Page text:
Vienna, Austria

ESTRO 2023

Session Item

May 13
16:45 - 17:45
Stolz 2
Audits and multi-centre studies
Irena Koniarova, Czech Republic;
Lee Harrison-Carey, United Kingdom
Use of plan complexity metrics for quality assurance in SBRT radiotherapy trials
Rushil Patel, United Kingdom


Use of plan complexity metrics for quality assurance in SBRT radiotherapy trials

Rushil Patel1, Angus Main2, Patricia Díez1, Catharine Clark3,4,5

1National Radiotherapy Trials Quality Assurance Group, Mount Vernon Cancer Centre, Radiotherapy Physics, London, United Kingdom; 2UCL, Department of Medical Physics and Biomedical Engineering, London, United Kingdom; 3National Radiotherapy Trials Quality Assurance Group, UCLH, Radiotherapy Physics, London, United Kingdom; 4UCLH NHS Foundation Trust, Radiotherapy Physics, London, United Kingdom; 5National Physical Laboratory, Metrology for Medical Physics, London, United Kingdom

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Purpose or Objective

Complexity metrics (CM) can be used to quantify the complexity of radiotherapy treatment plans. As part of a national program for the implementation of spinal SBRT, accreditation was required for centres prior to treating clinically. The quality of spine SBRT planning was assessed with a benchmark case and safe and accurate delivery ensured through an external dosimetry audit. A pre-outlined benchmark case had to be planned to specifications set in the UK SABR Consortium Guidelines. Once approved, a treatment plan was created for an anthropomorphic spine phantom, which would be delivered in an end-to-end dosimetry audit. This study aims to use CMs to evaluate whether the level of complexity is comparable between benchmark and audit plans produced at each centre and to assess whether certain metrics could be used in the QA process to flag outliers and plans which could perform poorly in the dosimetry audit.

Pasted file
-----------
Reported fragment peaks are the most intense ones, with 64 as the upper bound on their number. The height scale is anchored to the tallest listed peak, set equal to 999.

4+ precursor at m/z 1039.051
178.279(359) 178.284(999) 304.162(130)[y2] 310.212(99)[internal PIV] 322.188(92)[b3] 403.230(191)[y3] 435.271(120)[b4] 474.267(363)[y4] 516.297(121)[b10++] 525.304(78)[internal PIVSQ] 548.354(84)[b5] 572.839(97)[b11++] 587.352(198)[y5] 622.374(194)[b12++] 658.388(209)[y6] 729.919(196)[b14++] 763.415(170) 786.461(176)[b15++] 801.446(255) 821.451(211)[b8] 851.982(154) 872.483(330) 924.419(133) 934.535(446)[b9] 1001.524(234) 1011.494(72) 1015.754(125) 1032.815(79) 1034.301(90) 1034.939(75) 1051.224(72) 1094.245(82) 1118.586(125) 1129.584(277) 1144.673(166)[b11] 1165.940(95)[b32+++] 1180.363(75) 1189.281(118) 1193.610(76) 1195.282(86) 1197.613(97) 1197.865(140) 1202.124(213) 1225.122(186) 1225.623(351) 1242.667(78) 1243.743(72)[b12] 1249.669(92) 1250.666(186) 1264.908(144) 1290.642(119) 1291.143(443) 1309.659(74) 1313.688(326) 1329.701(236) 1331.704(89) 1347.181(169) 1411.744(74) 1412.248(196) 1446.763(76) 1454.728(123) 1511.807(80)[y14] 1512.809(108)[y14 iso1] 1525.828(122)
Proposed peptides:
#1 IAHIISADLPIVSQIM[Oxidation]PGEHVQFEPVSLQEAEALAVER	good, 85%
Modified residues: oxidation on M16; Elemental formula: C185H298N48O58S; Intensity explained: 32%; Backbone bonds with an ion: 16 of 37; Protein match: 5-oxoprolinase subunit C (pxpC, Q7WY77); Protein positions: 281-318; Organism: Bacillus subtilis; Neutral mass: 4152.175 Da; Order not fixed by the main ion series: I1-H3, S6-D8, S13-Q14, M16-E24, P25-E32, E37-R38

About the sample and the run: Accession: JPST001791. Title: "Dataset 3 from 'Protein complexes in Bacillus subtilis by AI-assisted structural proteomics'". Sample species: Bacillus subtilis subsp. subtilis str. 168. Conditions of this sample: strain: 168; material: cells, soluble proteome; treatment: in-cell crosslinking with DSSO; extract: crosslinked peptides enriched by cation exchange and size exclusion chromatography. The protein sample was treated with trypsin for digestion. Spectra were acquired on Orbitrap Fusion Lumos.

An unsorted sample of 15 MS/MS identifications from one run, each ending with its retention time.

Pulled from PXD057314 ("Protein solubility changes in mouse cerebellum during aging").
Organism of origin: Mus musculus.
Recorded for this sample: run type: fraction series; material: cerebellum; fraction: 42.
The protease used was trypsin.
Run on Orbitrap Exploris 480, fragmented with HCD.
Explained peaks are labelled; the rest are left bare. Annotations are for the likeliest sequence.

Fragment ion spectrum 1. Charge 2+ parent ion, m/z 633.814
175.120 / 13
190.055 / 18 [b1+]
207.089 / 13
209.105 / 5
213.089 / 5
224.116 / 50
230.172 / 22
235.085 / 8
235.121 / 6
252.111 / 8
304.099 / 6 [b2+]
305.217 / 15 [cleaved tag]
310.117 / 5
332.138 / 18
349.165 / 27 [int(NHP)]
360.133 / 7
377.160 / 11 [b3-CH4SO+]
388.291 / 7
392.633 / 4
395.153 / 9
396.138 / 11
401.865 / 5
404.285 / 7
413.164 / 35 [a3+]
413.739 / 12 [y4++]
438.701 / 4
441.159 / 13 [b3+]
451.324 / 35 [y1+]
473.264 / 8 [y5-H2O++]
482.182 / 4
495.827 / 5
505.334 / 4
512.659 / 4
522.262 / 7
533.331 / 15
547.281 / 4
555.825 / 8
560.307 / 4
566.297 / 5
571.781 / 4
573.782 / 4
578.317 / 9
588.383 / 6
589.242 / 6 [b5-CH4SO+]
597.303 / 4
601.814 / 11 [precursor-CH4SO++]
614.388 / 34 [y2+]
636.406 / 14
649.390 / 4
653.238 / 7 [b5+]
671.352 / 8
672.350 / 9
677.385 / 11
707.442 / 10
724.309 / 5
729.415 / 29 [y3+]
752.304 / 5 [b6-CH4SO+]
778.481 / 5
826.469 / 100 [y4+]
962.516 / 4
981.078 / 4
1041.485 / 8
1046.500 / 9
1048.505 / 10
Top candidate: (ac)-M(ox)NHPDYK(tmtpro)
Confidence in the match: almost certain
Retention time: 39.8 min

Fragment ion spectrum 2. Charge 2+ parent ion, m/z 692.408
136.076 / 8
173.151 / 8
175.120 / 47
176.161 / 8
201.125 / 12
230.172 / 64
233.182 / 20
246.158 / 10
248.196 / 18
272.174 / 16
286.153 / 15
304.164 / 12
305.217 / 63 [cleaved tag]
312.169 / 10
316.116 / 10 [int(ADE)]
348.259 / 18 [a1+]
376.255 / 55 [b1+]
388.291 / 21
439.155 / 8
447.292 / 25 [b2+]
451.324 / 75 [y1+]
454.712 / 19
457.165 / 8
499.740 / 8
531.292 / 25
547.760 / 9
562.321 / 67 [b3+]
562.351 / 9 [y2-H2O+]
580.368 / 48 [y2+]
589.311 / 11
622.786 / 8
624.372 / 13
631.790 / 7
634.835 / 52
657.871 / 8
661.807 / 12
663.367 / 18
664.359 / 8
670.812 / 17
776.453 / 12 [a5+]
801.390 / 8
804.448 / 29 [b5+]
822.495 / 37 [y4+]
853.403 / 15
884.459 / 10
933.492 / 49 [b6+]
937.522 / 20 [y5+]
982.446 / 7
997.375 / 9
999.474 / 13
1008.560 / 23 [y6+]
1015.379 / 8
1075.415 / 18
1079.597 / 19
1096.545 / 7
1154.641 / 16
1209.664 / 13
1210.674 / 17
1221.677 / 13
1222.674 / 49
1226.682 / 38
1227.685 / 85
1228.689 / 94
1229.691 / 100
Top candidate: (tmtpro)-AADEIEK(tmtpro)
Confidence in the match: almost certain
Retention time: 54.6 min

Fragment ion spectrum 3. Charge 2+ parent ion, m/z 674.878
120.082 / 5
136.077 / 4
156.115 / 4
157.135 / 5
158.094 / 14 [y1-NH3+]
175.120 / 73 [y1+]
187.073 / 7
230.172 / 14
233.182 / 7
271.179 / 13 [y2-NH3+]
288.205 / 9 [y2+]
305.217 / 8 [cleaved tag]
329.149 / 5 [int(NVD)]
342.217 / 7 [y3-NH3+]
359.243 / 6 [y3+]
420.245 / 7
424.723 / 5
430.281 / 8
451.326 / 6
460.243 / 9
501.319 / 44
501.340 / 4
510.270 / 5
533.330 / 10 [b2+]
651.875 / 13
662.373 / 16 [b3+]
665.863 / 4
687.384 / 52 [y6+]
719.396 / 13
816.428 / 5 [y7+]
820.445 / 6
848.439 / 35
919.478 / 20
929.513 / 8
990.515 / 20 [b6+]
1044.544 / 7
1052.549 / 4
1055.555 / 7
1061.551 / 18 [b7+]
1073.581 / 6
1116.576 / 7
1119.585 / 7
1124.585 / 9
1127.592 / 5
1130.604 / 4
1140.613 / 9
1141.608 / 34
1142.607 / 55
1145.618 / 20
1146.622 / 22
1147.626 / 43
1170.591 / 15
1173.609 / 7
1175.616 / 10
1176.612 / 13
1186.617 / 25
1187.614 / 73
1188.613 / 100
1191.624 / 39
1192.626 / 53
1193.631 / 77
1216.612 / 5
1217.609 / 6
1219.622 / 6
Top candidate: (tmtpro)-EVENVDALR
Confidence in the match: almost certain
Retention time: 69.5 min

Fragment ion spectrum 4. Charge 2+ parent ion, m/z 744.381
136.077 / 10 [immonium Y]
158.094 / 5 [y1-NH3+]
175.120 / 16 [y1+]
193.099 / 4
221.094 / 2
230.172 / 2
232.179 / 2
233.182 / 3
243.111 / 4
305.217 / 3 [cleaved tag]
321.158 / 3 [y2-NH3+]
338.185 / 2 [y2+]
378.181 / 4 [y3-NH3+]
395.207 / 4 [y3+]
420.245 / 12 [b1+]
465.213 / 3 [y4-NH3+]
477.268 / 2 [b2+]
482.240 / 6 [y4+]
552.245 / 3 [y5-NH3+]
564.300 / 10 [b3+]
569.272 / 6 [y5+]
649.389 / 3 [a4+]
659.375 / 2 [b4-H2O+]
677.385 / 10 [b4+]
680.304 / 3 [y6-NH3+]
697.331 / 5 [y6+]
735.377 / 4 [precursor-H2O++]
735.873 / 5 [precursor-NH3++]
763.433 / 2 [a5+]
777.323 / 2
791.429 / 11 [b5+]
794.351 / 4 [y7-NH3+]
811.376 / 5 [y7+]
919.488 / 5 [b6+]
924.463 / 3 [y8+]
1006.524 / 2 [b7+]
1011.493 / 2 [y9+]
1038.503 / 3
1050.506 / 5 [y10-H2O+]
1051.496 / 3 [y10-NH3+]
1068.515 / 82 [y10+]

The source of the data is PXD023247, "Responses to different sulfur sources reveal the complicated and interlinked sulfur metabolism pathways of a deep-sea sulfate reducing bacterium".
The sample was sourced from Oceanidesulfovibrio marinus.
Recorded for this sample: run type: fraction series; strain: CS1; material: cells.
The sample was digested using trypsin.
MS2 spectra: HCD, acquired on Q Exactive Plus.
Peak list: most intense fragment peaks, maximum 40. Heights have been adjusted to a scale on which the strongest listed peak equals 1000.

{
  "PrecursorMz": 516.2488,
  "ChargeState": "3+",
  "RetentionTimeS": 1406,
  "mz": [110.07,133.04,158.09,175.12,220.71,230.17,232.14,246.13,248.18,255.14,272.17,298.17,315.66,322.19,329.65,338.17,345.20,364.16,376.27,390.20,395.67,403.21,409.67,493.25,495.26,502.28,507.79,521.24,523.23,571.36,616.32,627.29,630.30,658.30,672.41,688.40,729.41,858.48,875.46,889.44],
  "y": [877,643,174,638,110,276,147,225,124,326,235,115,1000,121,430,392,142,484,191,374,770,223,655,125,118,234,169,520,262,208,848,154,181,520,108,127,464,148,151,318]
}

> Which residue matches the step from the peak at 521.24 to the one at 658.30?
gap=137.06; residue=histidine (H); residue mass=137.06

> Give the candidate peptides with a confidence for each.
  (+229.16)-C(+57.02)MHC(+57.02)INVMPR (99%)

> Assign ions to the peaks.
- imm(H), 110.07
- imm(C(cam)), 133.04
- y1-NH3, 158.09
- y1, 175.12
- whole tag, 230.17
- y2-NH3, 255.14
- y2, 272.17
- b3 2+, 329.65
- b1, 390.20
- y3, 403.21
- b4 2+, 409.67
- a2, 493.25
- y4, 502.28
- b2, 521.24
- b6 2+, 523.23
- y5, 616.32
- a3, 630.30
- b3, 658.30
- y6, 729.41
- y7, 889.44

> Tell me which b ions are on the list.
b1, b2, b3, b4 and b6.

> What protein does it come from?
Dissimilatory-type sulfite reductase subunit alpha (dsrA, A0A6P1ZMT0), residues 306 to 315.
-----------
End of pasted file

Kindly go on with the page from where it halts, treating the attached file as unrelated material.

Material and Methods

29 UK centres’ benchmark and dosimetry audit plans were analysed using PlanAnalyzer, software developed by Hernandez et al. Some centres completed QA using multiple TPSs; in total 26 Eclipse, 13 Pinnacle, 9 Monaco, 9 Raystation and 1 Oncentra plans were evaluated. CMs were computed and five were selected for comparison: plan monitor units (MU), Modulation Complexity Score (MCS), Gantry Speed Modulation (GSM), Median Dosimetric Leaf Gap (MDLG) and Tongue and Groove Index (TGI). A Wilcoxon sign rank test was performed to test whether the two groups (benchmark and audit plans) were statistically different.

For Eclipse users, a comparison was made of CMs against alanine and film dosimetry results, to determine any correlation.  


A comparison of MU, MCS, GSM, MDLG and TGI for benchmark and audit plans is displayed in Figure 1 (NB- 3 centres changed TPS between benchmark submission and audit). A Wilcoxon sign rank test only showed statistical significance for MDLG (p-values were p=0.649, p=0.524, p=0.668, p<0.001 and p=0.309 for MU, MCS, GSM, MDLG and TGI, respectively).

For Eclipse users only TGI correlated with the dosimetry audit data, where a higher TGI gave poorer QA results (see Figure 2). The Pearson correlation coefficients of alanine and film dose vs TGI were r = 0.491 and 0.564 respectively.


In general, the complexity of benchmark and audit plans was found to be comparable, with no statistically significant difference in complexity observed for 4 of the 5 CMs evaluated. MDLG was significantly higher in the benchmark plans, which may be attributed to the larger target volume in this plan. This indicates the audit programme is testing plans of comparable complexity to the clinical benchmark case.

TGI showed moderate correlation with the dosimetry audit results. This may be used to assess the dosimetry audit plan before measurements are undertaken to ensure that potential outliers are identified before audit measurements are undertaken.